Before going into the book business, Warner was president of specialty products at Graniteville Mills, a textile company near Augusta, Ga. He was later in charge of all their products except for apparel fabrics. Crafton worked across the river at Augusta Sportswear.
When Warner had a heart attack in 1998, they retired to the Pawleys Island area and started their own textile company, selling fabric to different companies.
Then in 2000 they bought the book store from their friends, Carolyn and Dean Berry, who started the business, and Warner decided to get out of the textile business and devote his full attention to Litchfield Books.
“I love the book business. It’s pure white as the driven snow compared to the textile world, which is very cut-throat, nasty and highly competitive,” Warner said. “The book business is tough, but for none of the reasons having to do with the caliber and integrity of the people in it. The challenge for us is the new technologies that exist for customers to order their own books directly either through Amazon or one of the new devices. Kindles and Nooks have definitely impacted our business.”
However, the consumers’ jump to e-books “seems to have sort of leveled off,” Warner said. “Most of the people who are into that and want to have that gadgetry already have it. They’re not selling to legions of new people, but it’s frustrating, not so much as a sense of the existence of these devices, but the lack of awareness that so many people have.”
When they download e-books or buy traditional books online, readers don’t get the kind of personalized service they find at local book stores. The solution some of them have come up with is to buy their books online, but go to Litchfield Books first and pick the brains of the staff there, taking up their time asking about new authors, book recommendations and such. But they spend their money elsewhere to get a cheaper product.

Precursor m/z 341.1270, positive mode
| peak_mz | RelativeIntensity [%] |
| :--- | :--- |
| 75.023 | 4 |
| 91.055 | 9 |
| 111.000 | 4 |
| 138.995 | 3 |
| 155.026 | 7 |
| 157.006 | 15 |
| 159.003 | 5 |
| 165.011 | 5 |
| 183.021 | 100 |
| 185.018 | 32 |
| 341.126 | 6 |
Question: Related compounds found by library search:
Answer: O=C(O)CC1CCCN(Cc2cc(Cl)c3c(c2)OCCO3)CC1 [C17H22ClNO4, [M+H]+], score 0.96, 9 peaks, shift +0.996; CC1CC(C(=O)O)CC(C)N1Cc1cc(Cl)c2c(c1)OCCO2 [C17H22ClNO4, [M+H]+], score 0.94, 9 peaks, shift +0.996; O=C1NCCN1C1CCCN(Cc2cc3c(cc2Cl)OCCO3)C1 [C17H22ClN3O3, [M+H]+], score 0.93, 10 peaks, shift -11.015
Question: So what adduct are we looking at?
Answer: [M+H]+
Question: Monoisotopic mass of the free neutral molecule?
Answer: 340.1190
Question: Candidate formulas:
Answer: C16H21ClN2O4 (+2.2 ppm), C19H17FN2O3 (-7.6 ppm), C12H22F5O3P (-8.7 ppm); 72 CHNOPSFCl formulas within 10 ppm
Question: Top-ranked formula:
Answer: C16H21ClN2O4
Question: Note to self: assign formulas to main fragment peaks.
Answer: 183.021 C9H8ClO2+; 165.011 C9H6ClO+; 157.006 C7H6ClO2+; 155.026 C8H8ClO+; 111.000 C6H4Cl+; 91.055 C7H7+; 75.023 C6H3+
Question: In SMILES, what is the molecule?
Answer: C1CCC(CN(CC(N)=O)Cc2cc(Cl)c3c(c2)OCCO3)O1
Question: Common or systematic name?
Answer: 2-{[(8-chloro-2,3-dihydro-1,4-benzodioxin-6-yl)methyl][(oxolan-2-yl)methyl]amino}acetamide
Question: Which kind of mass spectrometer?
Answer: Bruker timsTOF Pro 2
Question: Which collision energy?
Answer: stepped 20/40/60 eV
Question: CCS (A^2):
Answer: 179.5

“It’s a hard thing to swallow sometimes,” Warner said. “It’s pretty easy to spot when that’s what people are doing. They’ve even asked to borrow a pen and paper so they can make notes. They just need to be aware that the time will come when we’re not here and many other smaller independent businesses aren’t here, because the same thing happens at the small dress shop and any other local store.”
Litchfield Books has had to grow in other areas, such as cards and gift items, to compensate.
Not only is Litchfield Books one of the best selling independent book stores in the region, it’s also a reporting store for the New York Times Bestsellers list and Nielsen BookScan. That too makes the store an appealing place for authors to promote their books, especially in the first days after a new release.
Of course, authors want to make various bestsellers lists and selling as many books as they can as quickly as possible at stores that provide reporting figures is part of doing that.
Warner uses an inventory control system to keep up with sales to the exact number and at the end of the week, he electronically sends information on every sale to be compiled in various lists.
Warner said he doesn’t expect there are any other reporting stores in the state.
“It becomes a matter of logic” for authors, such as Frank, to go to Litchfield Books, Warner explained. There’s no store like Litchfield Books in Charleston and “we’re at the epicenter of what she’s writing about.”
Added to that, Warner markets author events at his store, something chain stores don’t do.
“She’s going to sell more of her books here than anywhere else,” he said. “It’s that simple.”
Other business news: Family recipe goes for the gold
[E-Mail Article To a Friend]